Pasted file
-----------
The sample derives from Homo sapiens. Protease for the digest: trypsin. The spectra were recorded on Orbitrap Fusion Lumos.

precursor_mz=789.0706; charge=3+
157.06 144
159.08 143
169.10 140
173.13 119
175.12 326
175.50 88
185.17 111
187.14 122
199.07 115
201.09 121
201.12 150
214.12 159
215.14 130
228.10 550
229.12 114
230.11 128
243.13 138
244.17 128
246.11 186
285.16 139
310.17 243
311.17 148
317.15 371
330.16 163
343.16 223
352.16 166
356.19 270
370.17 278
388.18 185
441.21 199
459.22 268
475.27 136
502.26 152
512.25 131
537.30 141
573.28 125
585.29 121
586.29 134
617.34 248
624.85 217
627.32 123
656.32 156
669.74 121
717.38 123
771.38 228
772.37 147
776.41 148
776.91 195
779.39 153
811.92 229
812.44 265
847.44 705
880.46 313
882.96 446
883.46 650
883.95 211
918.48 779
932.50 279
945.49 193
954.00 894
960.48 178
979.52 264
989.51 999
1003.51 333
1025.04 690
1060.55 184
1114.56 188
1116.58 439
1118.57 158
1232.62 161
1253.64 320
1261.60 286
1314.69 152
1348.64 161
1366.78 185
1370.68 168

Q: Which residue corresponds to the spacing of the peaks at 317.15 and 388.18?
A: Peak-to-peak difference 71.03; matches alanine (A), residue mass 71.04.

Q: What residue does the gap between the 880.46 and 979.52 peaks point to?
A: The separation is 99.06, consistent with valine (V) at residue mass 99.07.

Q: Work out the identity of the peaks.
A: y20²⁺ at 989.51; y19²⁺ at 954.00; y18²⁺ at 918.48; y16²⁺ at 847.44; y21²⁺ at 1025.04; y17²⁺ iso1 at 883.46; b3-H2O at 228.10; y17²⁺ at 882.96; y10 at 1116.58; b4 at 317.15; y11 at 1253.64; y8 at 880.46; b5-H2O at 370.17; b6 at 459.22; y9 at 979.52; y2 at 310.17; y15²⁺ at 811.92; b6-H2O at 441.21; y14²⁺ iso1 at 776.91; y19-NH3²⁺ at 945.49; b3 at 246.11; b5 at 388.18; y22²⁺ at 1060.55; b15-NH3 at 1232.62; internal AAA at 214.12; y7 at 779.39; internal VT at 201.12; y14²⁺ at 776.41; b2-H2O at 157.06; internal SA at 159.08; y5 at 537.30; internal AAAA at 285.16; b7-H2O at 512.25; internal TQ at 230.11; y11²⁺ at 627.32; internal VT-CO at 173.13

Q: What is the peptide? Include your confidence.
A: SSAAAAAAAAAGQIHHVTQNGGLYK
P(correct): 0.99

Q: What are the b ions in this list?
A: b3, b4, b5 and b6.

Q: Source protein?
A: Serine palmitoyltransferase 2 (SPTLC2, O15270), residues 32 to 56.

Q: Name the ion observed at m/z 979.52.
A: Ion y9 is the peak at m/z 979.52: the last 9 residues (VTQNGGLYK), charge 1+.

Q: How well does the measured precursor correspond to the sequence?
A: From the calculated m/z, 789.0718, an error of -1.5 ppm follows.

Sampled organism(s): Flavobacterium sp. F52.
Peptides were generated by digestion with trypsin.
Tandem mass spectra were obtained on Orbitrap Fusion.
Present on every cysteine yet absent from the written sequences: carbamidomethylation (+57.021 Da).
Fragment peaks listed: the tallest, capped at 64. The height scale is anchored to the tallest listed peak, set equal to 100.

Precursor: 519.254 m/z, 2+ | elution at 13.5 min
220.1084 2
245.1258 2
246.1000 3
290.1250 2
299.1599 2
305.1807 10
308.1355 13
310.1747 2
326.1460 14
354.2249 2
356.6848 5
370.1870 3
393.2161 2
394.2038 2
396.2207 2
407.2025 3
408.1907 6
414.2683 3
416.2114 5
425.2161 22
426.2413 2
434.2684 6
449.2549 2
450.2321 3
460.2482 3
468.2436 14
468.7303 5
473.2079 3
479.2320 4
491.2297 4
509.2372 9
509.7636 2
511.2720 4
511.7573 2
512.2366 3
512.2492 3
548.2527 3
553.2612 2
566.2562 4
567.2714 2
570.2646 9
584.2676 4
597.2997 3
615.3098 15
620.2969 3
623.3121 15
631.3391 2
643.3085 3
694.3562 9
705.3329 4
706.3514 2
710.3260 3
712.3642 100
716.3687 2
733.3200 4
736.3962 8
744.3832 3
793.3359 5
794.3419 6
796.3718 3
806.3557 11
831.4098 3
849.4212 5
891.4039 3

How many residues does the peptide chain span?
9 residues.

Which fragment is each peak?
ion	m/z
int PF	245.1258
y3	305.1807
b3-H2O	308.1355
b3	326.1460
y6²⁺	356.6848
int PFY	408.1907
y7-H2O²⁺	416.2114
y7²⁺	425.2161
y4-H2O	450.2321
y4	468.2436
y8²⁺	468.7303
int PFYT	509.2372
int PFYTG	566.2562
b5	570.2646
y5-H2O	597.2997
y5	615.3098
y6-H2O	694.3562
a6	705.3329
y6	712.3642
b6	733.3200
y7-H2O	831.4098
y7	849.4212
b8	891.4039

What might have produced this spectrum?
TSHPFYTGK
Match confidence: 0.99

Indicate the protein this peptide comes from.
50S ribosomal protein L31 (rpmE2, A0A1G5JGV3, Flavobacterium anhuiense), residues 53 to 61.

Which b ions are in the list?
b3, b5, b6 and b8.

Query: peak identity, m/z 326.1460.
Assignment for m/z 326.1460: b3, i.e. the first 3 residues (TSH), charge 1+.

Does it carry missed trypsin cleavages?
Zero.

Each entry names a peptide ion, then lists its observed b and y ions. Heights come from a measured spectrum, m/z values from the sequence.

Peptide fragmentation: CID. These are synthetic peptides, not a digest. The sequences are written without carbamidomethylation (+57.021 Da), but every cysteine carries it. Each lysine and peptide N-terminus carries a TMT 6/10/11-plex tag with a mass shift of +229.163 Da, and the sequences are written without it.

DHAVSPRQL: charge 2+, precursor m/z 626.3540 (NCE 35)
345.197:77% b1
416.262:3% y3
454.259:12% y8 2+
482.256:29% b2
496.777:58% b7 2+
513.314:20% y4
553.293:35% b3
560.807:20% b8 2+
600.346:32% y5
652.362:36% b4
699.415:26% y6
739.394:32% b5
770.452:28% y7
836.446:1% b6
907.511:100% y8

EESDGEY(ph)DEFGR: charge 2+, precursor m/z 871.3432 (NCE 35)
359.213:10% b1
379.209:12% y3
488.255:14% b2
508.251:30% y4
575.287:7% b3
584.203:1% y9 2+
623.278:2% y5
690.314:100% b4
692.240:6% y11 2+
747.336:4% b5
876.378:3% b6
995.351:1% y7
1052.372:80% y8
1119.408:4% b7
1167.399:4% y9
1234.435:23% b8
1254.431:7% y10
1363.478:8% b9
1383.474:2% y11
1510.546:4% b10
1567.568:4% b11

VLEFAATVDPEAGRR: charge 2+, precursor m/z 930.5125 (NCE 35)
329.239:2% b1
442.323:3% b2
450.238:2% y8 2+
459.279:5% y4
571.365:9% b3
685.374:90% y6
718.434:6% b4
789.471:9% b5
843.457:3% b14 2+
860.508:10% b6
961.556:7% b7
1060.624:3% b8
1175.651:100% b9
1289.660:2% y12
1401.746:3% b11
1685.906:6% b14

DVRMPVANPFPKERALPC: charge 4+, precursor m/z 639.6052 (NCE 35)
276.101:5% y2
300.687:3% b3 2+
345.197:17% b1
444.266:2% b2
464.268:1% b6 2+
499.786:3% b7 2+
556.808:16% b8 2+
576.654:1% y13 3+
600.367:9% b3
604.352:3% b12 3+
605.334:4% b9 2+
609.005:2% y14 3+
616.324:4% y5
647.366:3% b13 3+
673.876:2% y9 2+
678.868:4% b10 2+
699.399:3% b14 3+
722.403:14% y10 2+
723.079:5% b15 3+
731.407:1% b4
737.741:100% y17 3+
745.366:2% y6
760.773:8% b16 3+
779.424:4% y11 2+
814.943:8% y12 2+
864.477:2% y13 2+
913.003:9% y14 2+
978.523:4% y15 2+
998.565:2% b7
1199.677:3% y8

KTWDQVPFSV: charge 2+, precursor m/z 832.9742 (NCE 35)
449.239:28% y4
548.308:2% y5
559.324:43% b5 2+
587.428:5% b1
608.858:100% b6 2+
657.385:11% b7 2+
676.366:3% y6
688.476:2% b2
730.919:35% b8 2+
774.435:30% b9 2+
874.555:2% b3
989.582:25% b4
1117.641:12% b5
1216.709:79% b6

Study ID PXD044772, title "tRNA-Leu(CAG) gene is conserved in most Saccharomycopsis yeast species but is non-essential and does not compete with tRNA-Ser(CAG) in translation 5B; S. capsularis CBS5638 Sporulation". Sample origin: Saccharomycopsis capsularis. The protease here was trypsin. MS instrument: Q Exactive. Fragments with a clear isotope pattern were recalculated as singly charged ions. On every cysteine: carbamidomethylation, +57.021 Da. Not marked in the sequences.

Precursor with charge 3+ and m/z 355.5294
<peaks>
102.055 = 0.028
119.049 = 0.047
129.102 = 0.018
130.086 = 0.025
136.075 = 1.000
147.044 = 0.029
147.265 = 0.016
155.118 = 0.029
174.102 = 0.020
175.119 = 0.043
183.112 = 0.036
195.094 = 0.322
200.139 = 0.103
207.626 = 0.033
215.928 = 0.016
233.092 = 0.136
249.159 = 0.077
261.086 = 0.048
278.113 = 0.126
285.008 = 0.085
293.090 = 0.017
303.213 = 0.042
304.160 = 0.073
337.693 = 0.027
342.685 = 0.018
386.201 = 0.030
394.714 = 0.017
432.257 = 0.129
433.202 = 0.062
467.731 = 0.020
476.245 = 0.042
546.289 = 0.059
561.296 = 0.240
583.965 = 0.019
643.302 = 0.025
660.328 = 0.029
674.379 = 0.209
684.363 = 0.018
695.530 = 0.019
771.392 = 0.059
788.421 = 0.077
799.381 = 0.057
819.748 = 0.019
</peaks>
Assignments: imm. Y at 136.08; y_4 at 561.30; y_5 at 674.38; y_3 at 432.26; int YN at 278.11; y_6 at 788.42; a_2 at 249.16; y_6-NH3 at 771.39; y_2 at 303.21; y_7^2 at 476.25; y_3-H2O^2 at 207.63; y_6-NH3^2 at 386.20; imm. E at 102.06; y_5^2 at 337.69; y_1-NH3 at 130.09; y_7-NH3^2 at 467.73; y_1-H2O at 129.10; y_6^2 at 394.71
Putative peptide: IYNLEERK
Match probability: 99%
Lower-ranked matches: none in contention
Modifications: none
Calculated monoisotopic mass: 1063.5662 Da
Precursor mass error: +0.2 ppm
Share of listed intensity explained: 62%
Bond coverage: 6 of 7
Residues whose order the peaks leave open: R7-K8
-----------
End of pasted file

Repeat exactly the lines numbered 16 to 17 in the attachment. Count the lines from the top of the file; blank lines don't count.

228.10 550
229.12 114